In patients with lung cancer being considered for surgery, either a product of %PPO FEV1 and %PPO Dlco of < 1,650%PPO or an FEV1 of < 30%PP0 indicates an increased risk for perioperative death and cardiopulmonary complications with standard lung resection. It is recommended that these patients should be counseled about nonstandard surgery and nonoperative treatment options for their lung cancer overcome with My Canadian Pharmacy.
Grade of recommendation, 1C
Cardiopulmonary Exercise Testing
Formal cardiopulmonary exercise testing (CPET) is a sophisticated physiologic testing technique, which includes recording the exercise ECG, the heart rate response to exercise, minute ventilation, and oxygen uptake per minute. Maximal oxygen consumption (V02max) is measured from this type of exercise test. Previous guide-lines have recommended the use of CPET as the next step in the preoperative risk assessment process in those patients with either FEV1 or Dlco below 40%PPO.
The risk for perioperative complications has generally, but not always, been reported to be higher in patients with a lower measured V02max. The risk for postoperative mortality can generally be stratified by V02max. Patients with a preoperative V02max of 15 to 20 mL/kg/min can undergo curative-intent lung cancer surgery with an acceptably low mortality rate. In several case series patients with a V02max of < 10 mL/kg/min had a very high risk for postoperative death (Table 2). Bechard and Wetstein reported that 2 of 7 patients with a V02max of < 10 mL/kg/min died in the postoperative period, Olsen et al described deaths in 3 of 11 patients, and Holden and colleagues noted deaths in 2 of 4 patients; however, in another small series there were no deaths among the 5 patients with this very low V02max. A V02max of 10 to 15 mL/kg/min indicates an increased risk of perioperative death39,60,81,89,90,92-94 (Table 2).
In patients with borderline lung function, V02max may be helpful in further evaluating the risk for perioperative complications. Morice et al reported that eight patients with an FEV1 of 15 mL/kg/min underwent lobectomy with no fatal complications. In patients with both an FEV1 and a Dlco of < 40%PPO, a Vo2max of < 15 mL/kg/min indicates a very high surgical risk.
Pulmonary Artery Pressures and Diffusing Capacity
Measurements of pulmonary arterial pressure during exercise have not proven to be helpful in predicting the patients in whom perioperative complications will develop.•• Measuring the Dlco during exercise might be a better predictor of perioperative risk than V02max, but is a technically demanding technique and not readily available.
Stair Climbing and Walking Tests
If CPET were unavailable, then another type of exercise test should be considered. Stair climbing has historically been used as a surrogate CPET. If a patient were able to climb three flights of stairs, they were considered to be a suitable candidate for lobectomy. Pneumonectomy candidates were expected to be able to climb five flights of stairs. This approach was found to correlate with lung function; climbing three flights indicates an FEV1 of > 1.7 L and climbing five flights of stairs indicates an FEVj of > 2 L. Several groups have shown that the ability to climb > 12 to 14 m of stairs, which is approximately three flights of stairs, effectively identifies patients who are at low risk for postoperative complications following usually lobectomy, even though these patients might have had an FEV1 or Dlco of However, there are limitations to the usefulness of stair climbing. It has not been performed in a standardized manner. The duration of stair climbing, the speed of ascent, the number of steps per flight, the height of each step, and the criteria for stopping the test have varied from study to study. Patients with, for example, comorbid conditions, such as musculoskeletal disease, neurologic abnormalities, and peripheral vascular insufficiency may be unable to perform the test. In general terms, though, patients who can climb five flights of stairs will have a V02max of > 20 mL/kg/min, and patients who cannot climb one flight of stairs will have a V02max of < 10 mL/kg/min. Brunelli and colleagues- have found that patients who are unable to perform stair climbing because of comorbid conditions were at an increased risk for perioperative death after lung cancer resection.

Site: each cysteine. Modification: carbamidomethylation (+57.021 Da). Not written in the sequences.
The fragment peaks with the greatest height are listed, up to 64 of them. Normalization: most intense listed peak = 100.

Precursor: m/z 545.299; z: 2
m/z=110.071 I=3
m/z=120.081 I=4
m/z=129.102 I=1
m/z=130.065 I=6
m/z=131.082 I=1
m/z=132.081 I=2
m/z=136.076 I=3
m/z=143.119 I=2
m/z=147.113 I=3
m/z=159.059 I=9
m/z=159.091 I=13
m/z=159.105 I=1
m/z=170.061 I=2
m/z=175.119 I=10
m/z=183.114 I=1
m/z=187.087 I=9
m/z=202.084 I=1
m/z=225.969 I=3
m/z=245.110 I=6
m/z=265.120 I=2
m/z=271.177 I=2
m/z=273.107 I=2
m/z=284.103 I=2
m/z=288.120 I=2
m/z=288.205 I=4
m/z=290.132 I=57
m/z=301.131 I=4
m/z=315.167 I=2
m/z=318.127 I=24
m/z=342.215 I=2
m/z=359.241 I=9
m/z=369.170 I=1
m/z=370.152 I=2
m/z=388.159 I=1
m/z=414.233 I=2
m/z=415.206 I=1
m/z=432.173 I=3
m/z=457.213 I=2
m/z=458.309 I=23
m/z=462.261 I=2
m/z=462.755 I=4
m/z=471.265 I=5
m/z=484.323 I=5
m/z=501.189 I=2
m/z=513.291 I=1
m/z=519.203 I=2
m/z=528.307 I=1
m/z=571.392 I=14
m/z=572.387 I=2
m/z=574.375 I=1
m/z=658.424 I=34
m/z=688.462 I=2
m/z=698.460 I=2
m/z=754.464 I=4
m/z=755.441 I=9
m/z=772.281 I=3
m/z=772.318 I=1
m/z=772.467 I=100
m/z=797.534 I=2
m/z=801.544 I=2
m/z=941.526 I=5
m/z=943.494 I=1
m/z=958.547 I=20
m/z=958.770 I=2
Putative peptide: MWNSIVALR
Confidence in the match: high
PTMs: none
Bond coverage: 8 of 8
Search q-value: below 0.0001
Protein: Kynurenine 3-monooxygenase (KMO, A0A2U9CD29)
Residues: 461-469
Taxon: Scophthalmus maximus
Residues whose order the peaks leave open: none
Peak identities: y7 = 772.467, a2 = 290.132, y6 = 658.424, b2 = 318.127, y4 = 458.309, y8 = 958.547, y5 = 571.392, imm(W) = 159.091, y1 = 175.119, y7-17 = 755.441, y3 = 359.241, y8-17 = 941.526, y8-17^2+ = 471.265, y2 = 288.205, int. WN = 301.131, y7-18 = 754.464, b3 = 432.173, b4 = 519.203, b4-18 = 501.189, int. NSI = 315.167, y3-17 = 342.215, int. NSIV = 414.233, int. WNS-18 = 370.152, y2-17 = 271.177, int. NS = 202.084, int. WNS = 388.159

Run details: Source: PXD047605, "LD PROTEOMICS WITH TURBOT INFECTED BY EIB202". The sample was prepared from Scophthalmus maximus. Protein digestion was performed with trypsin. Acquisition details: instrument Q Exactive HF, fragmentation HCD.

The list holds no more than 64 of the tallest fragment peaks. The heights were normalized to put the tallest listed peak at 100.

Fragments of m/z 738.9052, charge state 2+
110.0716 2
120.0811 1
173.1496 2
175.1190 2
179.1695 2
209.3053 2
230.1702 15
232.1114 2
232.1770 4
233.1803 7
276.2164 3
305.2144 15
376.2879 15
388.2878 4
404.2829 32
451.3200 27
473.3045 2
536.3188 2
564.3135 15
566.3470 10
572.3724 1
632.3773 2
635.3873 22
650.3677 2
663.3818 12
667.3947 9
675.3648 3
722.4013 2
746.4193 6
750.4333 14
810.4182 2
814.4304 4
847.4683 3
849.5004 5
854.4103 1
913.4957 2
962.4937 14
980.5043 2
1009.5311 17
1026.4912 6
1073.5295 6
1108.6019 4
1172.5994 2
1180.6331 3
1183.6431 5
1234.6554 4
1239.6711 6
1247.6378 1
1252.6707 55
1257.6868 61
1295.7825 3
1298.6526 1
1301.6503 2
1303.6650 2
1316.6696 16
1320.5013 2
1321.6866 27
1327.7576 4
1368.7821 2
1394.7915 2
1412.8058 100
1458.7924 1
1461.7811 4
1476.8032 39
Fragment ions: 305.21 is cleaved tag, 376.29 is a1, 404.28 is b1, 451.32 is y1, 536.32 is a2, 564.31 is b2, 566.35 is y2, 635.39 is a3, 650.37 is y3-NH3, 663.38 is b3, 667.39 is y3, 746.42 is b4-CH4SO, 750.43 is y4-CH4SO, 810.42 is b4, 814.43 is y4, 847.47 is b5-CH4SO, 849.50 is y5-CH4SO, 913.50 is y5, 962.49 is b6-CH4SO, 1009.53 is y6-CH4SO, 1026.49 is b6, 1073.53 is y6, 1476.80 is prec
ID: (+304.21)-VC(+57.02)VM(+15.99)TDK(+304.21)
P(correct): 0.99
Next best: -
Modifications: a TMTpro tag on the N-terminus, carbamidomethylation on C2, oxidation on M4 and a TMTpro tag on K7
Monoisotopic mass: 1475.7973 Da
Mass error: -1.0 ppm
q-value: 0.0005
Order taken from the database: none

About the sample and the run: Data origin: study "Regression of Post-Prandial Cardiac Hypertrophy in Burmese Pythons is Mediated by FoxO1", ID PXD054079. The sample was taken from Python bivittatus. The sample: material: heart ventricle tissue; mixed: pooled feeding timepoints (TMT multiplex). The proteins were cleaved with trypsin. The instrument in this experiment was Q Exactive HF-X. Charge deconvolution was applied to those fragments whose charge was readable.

Other surrogate tests for CPET are the shuttle walk and the 6-min walk test, but the data on the value of these tests in predicting V02max are limited. The shuttle walk requires that patients walk back and forth between two markers set 10 m apart. The walking speed is paced by an audio signal, and the walking speed is increased each minute in a graded fashion. The end of the test occurs when the patient is too breathless to maintain the required speed. In one study, an inability to complete 25 shuttles on two occasions suggested a V02max of < 10 mL/kg/min. For the 6-min walk test, patients are instructed to walk as far as possible in the time allotted. Rest during the test is permissible. Interpretation of the distance walked in 6 min is currently not well standardized.
The shuttle walk and 6-min walk tests may be more effective in identifying patients who desatu-rate during exercise than is the CPET. The value of this observation, though, is unclear. Greater than 4% desaturation during exercise had been reported to indicate an increased risk for perioperative complications. However, a study from the United Kingdom has reported similar perioperative complication rates for patients who desaturated > 4% during a shuttle walk and those who did not.